Learn more about vegan diets and meal plans.
The portfolio diet is a vegan diet that focuses on foods that lower cholesterol and
- 2 grams (g) plant sterols
- 50 g nuts
- 10–25 g soluble fibers from plant foods
- 50 g soy protein
The portfolio diet does not include meat, poultry, seafood, eggs, or dairy.
Learn more about other diets and meal plans to try.
This section looks at some meal ideas that may help lower cholesterol.
- poached eggs, avocado, and arugula on whole grain toast with an olive spread
- a vegetable omelet with tomatoes, mushrooms, peppers, onions, and spinach
- chickpea and lentil pasta with baked chicken, feta, fresh tomatoes, spinach, and olives
- baked cod with asparagus, peas, and roast potatoes
- Greek yogurt with berries and chia seeds
- a green salad with spinach, arugula, cucumbers, shredded beets, red onions, sunflower seeds, and a low fat dressing
- shakshuka, or eggs poached in a tomato sauce with olive oil, onions, garlic, and peppers, spiced with paprika and cayenne pepper
- vegetable lasagna with fresh tomato sauce, peppers, spinach, onions, garlic, and a bechamel sauce
- an egg salad with spinach, arugula, and spring onions
- Greek yogurt with oatmeal, peanut butter, and bananas
- oat granola with soy yogurt, berries, chia seeds, and almond butter
- scrambled tofu on whole grain toast, with a spinach, beet, and arugula salad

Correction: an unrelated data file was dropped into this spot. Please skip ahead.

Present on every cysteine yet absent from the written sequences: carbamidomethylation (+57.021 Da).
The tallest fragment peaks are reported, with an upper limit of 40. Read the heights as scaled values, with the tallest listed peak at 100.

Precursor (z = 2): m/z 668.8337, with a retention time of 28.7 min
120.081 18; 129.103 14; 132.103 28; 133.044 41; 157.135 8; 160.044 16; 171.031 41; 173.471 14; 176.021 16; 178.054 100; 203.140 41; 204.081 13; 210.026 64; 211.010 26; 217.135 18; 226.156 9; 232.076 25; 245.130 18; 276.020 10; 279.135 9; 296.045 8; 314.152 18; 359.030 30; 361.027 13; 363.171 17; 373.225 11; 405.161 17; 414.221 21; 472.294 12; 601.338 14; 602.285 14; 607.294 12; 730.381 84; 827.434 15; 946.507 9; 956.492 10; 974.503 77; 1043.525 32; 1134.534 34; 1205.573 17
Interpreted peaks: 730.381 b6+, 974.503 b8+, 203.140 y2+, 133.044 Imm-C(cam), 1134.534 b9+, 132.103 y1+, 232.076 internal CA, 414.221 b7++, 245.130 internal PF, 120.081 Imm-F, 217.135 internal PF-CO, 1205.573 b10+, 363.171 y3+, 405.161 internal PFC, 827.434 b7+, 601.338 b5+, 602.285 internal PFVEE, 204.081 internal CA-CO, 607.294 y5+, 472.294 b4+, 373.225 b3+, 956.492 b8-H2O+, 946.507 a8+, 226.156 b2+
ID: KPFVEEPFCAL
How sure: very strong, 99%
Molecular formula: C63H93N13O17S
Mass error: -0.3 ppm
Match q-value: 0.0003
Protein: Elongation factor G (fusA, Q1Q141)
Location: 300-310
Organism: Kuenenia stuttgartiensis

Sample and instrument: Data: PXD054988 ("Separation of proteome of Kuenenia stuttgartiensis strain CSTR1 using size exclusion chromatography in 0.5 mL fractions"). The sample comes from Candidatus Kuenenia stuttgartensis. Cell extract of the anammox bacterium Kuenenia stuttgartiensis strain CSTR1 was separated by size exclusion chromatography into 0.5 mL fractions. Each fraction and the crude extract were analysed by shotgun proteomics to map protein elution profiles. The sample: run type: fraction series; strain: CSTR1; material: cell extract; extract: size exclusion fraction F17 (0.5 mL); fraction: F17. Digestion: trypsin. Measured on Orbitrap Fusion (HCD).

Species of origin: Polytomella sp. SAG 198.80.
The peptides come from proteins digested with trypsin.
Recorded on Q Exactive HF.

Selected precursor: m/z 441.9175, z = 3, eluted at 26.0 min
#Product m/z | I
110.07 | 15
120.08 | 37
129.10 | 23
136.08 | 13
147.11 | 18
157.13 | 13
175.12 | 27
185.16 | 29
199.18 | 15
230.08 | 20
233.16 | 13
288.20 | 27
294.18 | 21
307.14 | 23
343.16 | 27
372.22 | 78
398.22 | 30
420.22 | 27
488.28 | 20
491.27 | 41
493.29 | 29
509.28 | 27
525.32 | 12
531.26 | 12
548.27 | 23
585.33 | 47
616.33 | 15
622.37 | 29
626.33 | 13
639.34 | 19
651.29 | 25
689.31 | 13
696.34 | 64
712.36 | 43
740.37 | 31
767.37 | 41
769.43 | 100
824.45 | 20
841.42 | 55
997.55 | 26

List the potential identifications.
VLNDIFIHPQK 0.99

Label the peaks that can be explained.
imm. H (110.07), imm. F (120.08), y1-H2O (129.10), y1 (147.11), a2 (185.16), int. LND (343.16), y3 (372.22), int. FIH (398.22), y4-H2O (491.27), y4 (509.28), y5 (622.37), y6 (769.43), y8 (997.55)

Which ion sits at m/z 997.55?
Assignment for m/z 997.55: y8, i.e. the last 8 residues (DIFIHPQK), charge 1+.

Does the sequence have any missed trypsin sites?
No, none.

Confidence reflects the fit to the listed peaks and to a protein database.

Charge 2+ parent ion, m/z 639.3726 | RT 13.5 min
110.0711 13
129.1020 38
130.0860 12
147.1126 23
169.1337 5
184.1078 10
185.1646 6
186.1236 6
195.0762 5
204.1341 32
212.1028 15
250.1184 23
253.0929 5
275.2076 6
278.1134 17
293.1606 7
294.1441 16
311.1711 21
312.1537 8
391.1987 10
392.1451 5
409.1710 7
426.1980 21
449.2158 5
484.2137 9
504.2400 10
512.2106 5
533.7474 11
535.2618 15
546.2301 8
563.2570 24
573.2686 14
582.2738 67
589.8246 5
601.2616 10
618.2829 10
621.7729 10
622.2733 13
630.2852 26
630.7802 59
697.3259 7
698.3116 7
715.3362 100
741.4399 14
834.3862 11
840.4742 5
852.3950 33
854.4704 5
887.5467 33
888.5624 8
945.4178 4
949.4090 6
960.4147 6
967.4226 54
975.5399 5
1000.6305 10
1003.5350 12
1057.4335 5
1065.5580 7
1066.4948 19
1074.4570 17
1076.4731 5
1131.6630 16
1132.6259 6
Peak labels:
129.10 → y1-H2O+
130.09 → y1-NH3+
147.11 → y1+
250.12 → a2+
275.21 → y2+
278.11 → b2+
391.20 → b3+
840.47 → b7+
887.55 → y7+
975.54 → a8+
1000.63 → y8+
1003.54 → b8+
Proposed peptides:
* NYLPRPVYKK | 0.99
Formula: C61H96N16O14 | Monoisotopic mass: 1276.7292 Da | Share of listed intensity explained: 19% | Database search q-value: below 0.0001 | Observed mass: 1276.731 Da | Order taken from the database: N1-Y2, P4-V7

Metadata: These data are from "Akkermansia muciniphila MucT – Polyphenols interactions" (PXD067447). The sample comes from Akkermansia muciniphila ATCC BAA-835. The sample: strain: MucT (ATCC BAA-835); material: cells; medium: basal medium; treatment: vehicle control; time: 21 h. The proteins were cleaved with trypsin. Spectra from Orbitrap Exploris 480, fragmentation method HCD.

- baked butternut squash with cauliflower rice
- sweet potato curry with chickpeas, red lentils, and spinach
- whole wheat pasta with fresh tomatoes, peppers, spinach, and olives
Diets that may not be beneficial for lowering cholesterol include:
The ketogenic, or keto diet, focuses on limiting carbohydrates and increasing fat intake.
In the short term, between
In the long term, a keto diet that heavily restricts carbohydrates may lack fiber and nutrients, as it is typically low in starchy vegetables, fruits, legumes, and whole grains.
Long-term ketogenic diets with a low carbohydrate intake and high intake of animal-based fat and protein may increase LDL cholesterol and increase the risk of cardiac and non-cardiac-related mortality.
The Atkins diet is a low carbohydrate, high fat diet (LCHF) that includes animal-based protein and fats and limits carbohydrates.
A 2018 study looked at the effects of an LCHF diet on what the authors describe as “30 healthy normal weight” young adults. The study found that eating an LCHF diet for 3 weeks increased the participants’ LDL cholesterol levels by up to 44% compared to controls.
Low fat diet
A low fat diet
Eating a diet low in saturated and trans fats, but incorporating monounsaturated and polyunsaturated fats,
Foods that may increase cholesterol are higher in saturated and trans fats.
The American Heart Association (AHA) recommends that a person limit their intake of saturated fats to
Foods to avoid include:
- red meat
- processed meat, such as hot dogs and bacon
- poultry with its skin on
- full fat dairy
- butter and lard
- fried foods
- foods containing hydrogenated oils, such as baked goods
- tropical oils, such as palm oil and coconut oil
Diets, such as plant-based, Mediterranean, or the DASH diet, may be best for lowering cholesterol. These diets focus on foods that can improve a person’s cholesterol levels, such as soluble fiber, unsaturated fats, and plant sterols.
Low carbohydrate, high fat diets may not be beneficial for cholesterol levels in the long term, as these diets may be high in saturated fats and low in fiber and plant foods.